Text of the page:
Enjoy some pi; beware the Ides.

Yesterday was Pi Day, or as it is more commonly known: March 14th. In case you didn’t have enough fun with Square Root Day on March 3rd, you had a second chance at some math dating yesterday.

So what is Pi Day? As shared by WikiAnswers.com – in case you didn’t pay attention in math class:

Pi Day is celebrating the mathematical constant π (pi). It is officially observed on March 14, 3/14 being the first three digits of the numerical value pi.

For more on the topic of Pi, read up on Answers.com.

But now, we move on to today – March 15th – the Ides of March. Remember when Shakespeare told us to beware this day? Do you remember exactly why? It has to do with the Roman calendar and what were considered unlucky days of the year…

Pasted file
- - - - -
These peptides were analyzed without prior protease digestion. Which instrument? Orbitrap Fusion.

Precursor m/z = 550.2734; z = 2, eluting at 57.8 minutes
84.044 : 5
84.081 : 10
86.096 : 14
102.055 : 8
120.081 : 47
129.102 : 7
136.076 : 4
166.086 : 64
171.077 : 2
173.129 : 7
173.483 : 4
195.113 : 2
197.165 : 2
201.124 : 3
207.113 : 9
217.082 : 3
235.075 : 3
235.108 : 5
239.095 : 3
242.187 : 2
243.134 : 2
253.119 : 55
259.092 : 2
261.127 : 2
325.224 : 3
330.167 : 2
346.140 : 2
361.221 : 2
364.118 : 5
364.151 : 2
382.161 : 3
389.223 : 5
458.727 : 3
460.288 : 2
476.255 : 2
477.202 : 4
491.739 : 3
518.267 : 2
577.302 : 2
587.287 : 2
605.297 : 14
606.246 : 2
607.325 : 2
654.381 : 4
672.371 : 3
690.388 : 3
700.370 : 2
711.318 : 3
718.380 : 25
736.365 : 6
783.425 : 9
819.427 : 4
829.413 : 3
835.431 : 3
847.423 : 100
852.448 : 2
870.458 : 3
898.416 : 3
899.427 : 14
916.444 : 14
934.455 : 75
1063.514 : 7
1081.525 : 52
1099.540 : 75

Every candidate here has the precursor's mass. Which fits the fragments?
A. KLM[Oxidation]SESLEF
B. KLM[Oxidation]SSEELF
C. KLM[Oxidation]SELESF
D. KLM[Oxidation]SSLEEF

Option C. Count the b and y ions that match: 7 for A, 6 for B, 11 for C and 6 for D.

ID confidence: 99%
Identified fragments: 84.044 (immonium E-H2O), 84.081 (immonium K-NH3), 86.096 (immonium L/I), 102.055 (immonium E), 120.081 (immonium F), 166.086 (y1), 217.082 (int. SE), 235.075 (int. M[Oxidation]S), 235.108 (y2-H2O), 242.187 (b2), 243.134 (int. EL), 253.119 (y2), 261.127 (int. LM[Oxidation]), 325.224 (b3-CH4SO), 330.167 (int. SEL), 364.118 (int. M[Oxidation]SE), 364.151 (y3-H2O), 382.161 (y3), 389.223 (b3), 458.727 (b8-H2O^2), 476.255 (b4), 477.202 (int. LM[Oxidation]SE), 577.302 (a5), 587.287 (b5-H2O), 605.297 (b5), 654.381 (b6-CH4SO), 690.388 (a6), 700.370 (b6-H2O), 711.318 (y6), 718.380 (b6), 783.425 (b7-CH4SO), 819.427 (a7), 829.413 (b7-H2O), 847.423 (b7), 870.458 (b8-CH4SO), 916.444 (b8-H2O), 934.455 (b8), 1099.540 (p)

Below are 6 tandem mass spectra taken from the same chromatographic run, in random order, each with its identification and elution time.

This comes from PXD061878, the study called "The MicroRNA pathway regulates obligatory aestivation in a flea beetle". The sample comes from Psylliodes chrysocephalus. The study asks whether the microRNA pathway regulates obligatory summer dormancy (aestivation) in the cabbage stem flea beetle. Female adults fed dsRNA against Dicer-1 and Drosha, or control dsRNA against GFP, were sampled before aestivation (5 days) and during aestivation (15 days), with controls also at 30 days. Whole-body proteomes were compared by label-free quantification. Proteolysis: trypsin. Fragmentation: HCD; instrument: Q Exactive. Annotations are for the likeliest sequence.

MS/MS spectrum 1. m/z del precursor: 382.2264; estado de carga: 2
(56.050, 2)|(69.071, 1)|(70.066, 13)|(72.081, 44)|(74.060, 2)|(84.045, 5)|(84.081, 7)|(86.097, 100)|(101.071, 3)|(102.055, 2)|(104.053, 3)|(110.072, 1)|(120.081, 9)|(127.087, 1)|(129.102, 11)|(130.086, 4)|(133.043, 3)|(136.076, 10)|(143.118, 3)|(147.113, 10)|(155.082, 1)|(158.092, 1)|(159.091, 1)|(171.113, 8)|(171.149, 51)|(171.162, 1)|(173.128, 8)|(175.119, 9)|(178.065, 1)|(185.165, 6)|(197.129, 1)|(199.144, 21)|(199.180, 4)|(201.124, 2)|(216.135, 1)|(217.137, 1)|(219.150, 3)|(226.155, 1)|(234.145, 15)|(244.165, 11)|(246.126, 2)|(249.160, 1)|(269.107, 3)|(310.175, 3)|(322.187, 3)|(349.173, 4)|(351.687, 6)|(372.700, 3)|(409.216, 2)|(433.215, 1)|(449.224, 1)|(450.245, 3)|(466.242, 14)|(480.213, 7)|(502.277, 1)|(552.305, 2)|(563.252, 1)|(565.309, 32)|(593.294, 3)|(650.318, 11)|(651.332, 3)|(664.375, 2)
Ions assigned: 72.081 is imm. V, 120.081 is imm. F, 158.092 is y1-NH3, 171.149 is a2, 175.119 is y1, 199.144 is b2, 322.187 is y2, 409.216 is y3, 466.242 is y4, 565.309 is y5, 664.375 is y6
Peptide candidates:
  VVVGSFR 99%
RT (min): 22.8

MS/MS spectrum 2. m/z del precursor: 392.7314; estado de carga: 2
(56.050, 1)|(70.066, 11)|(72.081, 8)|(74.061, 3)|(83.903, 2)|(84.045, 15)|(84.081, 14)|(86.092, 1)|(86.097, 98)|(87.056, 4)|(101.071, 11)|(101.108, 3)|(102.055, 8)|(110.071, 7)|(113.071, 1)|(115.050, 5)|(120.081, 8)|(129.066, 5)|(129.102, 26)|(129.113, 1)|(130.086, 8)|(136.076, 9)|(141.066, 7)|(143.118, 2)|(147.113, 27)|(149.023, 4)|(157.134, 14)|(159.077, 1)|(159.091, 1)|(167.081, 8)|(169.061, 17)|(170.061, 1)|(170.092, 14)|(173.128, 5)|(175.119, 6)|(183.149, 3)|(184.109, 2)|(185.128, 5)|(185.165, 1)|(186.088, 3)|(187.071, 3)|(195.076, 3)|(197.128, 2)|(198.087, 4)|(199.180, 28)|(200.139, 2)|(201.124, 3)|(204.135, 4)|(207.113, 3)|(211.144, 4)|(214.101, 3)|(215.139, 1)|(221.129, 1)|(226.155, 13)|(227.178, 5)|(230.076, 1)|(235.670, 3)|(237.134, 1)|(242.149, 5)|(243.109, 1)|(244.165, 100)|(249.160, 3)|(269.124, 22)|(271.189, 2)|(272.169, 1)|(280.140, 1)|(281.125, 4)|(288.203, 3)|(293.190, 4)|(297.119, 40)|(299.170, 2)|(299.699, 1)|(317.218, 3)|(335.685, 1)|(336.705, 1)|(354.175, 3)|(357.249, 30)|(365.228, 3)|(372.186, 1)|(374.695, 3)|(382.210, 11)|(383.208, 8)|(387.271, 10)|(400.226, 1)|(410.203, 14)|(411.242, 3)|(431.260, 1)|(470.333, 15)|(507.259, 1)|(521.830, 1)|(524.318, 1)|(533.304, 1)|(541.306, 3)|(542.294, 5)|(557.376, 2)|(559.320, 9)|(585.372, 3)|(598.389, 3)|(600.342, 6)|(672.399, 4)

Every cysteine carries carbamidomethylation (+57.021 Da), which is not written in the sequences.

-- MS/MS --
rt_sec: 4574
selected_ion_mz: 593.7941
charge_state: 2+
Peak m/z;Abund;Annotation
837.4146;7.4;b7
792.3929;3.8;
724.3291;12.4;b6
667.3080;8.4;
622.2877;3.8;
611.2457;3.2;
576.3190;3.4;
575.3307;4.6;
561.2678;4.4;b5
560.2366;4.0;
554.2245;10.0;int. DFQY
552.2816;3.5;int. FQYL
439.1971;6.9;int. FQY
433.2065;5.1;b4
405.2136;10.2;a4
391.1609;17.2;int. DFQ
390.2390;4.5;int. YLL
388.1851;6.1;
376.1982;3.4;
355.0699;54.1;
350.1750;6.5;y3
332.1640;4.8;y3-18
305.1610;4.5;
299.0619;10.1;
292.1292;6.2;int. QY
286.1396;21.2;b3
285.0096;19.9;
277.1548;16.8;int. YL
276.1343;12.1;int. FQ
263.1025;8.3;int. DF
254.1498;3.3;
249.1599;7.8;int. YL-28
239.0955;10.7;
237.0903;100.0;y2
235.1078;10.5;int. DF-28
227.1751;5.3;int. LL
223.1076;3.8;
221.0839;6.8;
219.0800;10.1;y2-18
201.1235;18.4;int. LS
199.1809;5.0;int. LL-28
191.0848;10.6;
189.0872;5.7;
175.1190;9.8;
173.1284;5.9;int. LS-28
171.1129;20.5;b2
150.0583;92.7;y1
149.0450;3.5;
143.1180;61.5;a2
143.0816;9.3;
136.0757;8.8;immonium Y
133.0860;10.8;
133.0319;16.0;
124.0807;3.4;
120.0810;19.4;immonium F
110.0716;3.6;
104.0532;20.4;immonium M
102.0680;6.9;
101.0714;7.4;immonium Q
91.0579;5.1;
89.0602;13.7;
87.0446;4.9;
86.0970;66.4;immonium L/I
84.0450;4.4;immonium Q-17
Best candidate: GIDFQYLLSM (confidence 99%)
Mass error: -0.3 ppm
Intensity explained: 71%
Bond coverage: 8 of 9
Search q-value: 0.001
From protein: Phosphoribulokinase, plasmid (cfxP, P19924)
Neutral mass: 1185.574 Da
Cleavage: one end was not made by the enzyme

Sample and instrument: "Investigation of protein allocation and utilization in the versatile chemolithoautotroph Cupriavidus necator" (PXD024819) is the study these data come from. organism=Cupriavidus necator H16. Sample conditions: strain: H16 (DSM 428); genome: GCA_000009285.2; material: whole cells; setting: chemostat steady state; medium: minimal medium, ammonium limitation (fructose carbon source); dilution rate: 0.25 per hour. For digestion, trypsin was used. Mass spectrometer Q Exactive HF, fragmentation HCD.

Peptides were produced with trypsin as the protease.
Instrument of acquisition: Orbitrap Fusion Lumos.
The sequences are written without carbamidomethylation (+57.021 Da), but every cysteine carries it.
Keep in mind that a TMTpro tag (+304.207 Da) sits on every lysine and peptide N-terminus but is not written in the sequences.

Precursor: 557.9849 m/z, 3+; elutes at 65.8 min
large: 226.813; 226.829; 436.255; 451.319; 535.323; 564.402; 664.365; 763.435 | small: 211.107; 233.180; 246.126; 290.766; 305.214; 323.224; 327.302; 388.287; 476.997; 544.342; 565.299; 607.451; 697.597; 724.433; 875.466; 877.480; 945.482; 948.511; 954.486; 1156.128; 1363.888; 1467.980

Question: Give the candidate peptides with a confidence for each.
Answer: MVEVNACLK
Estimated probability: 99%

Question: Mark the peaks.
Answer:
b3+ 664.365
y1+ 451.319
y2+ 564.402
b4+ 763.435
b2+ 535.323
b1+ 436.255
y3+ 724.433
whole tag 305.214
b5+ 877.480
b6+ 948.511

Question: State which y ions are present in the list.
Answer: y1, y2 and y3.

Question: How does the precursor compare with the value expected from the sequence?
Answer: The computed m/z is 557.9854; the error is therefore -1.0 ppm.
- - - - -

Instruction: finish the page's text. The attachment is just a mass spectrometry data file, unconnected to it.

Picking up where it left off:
So what are the Ides of March? As told by WikiAnswers.com:

The ides were the 15th days of long months (including Martius, or March) in the ancient Roman lunar calendar; they were the 13th in other months. The word ides comes from the Latin word idus, which is possibly derived from an Etruscan word meaning “to divide.”

The Ides of March – or March 15th – is known throughout history for being an ill-fated day. Julius Caesar was assassinated on this date in 44 B.C. Historians have noted the likeliness that a soothsayer named Spurinna warned Caesar that danger would occur by the Ides of March.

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